'The Invisible Hand's' Scott Karim on how stories should make sense of the world
Scott Karim has been gaining deserved recognition of late, whether as Ali Hakim in Oklahoma! at Chichester in the summer of 2019 or at the Bush Theatre later that year as half of Bijan Sheibani’s superb two-hander, The Arrival, about the fraught reunion between two half-Iranian brothers. This month, he is opening at the Kiln Theatre as the lone new member to the cast of a return engagement of their acclaimed 2016 production of The Invisible Hand.
First seen Off Broadway in 2014, Pulitzer Prize-winner Ayad Akhtar’s play chronicles the political morass in the Middle East through the story of an American Citibank employee, Nick (Daniel Lapaine), who is taken captive by Islamic militants, among whom is Karim’s character, Bashir.
The engaging actor spoke one recent day via Zoom from the flat in Holloway, north London, that Karim shares with his fiancée, Alexandra Guelff, whom he met at drama school when they were both studying at the prestigious Royal Academy of Dramatic Art (RADA). The wide-ranging chat ranged from Karim's excitement at treading the boards afresh to why he resists being pigeonholed no matter where his life and art may lead.
How does it feel to be back onstage, especially as you were last onstage in The Arrival right before theatres shut?
I feel incredibly lucky. Just being on a set and looking out at the seats is like having a bunch of parties cancelled over and over and then suddenly you’re there and the tables are set. It feels as if in a second people are going to gather, which is the one thing we haven’t been able to do, and I feel very very lucky to be doing something so good straight away. It’s been a bit like England winning the football: you think, `Wait, is this really happening?’
Had you seen The Invisible Hand prior to joining this re-boot of it?
I hadn’t, so to come aboard as the only new recruit to the cast is a bit like jumping aboard a train. I was part of an [online] reading of the play that we did last December but that wasn’t presented to me as an audition and at the time felt more than anything as if it was about just getting used again to the muscularity of theatre work.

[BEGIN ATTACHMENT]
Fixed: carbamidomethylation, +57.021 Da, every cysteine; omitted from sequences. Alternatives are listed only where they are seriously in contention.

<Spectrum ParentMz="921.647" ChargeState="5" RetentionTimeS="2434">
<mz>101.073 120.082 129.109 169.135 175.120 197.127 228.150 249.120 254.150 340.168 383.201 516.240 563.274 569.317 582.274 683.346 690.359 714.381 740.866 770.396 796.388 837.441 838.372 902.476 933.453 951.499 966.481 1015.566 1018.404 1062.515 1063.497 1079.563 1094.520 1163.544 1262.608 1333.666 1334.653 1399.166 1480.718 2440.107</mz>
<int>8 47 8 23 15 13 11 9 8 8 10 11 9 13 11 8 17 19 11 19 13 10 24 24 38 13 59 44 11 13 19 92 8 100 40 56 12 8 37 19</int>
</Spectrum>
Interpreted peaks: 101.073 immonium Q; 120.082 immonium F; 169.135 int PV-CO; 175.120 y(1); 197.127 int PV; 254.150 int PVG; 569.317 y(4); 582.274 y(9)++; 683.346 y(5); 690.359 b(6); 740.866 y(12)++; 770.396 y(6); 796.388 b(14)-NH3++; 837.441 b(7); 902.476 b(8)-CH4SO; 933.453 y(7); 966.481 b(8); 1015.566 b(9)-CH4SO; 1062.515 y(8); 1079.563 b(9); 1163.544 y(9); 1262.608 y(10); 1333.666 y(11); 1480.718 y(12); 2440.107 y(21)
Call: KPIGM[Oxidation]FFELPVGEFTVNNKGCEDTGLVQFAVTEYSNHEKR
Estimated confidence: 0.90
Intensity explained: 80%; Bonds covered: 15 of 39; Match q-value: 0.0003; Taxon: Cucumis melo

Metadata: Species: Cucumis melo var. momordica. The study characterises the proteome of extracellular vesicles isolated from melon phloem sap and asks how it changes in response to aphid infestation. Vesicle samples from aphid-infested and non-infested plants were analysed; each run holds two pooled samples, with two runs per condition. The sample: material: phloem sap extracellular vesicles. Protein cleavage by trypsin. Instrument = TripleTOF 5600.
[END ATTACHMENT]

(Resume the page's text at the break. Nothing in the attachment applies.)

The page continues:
Revisiting it in detail now, I’m so struck by what a pacy play Ayad has written – pacy and punchy in that it doesn’t pull punches: [The Invisible Hand] sets itself up as one kind of play about a guy taken hostage in Pakistan and then takes a right turn in the way that it plays out, and that’s all down to Ayad’s incredible understanding of the bottom line of realpolitik.
How do you feel about the captor you play, Bashir, who is a complex figure, to put it mildly?
While I can’t relate to the extremity of action of someone like Bashir, I can definitely relate to his extremity of experience. Like Bashir, I'm British-born but in my case to a father who was born in Sudan of Egyptian heritage and to a mum who’s from the East End of Glasgow, which was another kind of minority experience but very white British. I used to blackly joke that I’m of terrorist pedigree being Irish Catholic on one side and of Muslim North African heritage on the other.
Did you feel as if your background had a direct effect on you growing up?
It did. Here I was, this British-born guy in south London of mixed heritage who used to have lots of people coming forward to me with their fears, as if were a kind of Rorschach test. My own personal experience was so bewildering that I spent a lot of time looking for solutions in different places, whether in the army, which I was very serious about in my teens, or via something more deconstructed like economics, which I studied at university [London’s School of Oriental and Asian Studies].
By the time I got to acting, I was ready for the more sensual, lived-in feeling of trying to get inside the minds of some of these big ideas. My life has been about moving towards the creative and stories that try to make sense of the world.
So the person comes first with any character, not the politics?
Very much so. This is the first time that I’ve played onstage a political dissident of Muslim heritage, and I was fearful of how that would be and how I would do it. But what I’ve discovered is how sensationally Ayad gives voice to the elements within Bashir. You’re aware of his lived-in rage as a man at odds with society who is kicking out and kicking off but also of a passion that he hasn’t been able to manifest in any kind of normal way.
How did Ali Hakim feel to you, when that offer came?
I did wonder how that character might sit in a modern staging of Oklahoma! Here’s this Persian character in unlikely American territory at a specific historical period, but then I thought you know it is in fact possible that Ali is not even Persian and is just a guy who knows how to do a Persian accent really well [laughs]: the show was huge fun to do!
Do you feel like you can play a variety of roles, given your multi-faceted background and skill set?
I do like to think that my life has been about embracing the “melting pot”-ness, so to speak, which is ultimately what all of us are, and that it doesn’t matter whether you’re from Hertfordshire or Harlem; you’re a mix. It’s the same with Ayad being of Pakistani heritage but at the same time very New York. I feel with my career that as long as the creatives are not using a sepia filter and have on their technicolor lens for looking at the world, then, yes, I'm good to go!
Photo credit: Scott Karim and Daniel Lapaine in The Invisible Hand (Photo by Mark Douet)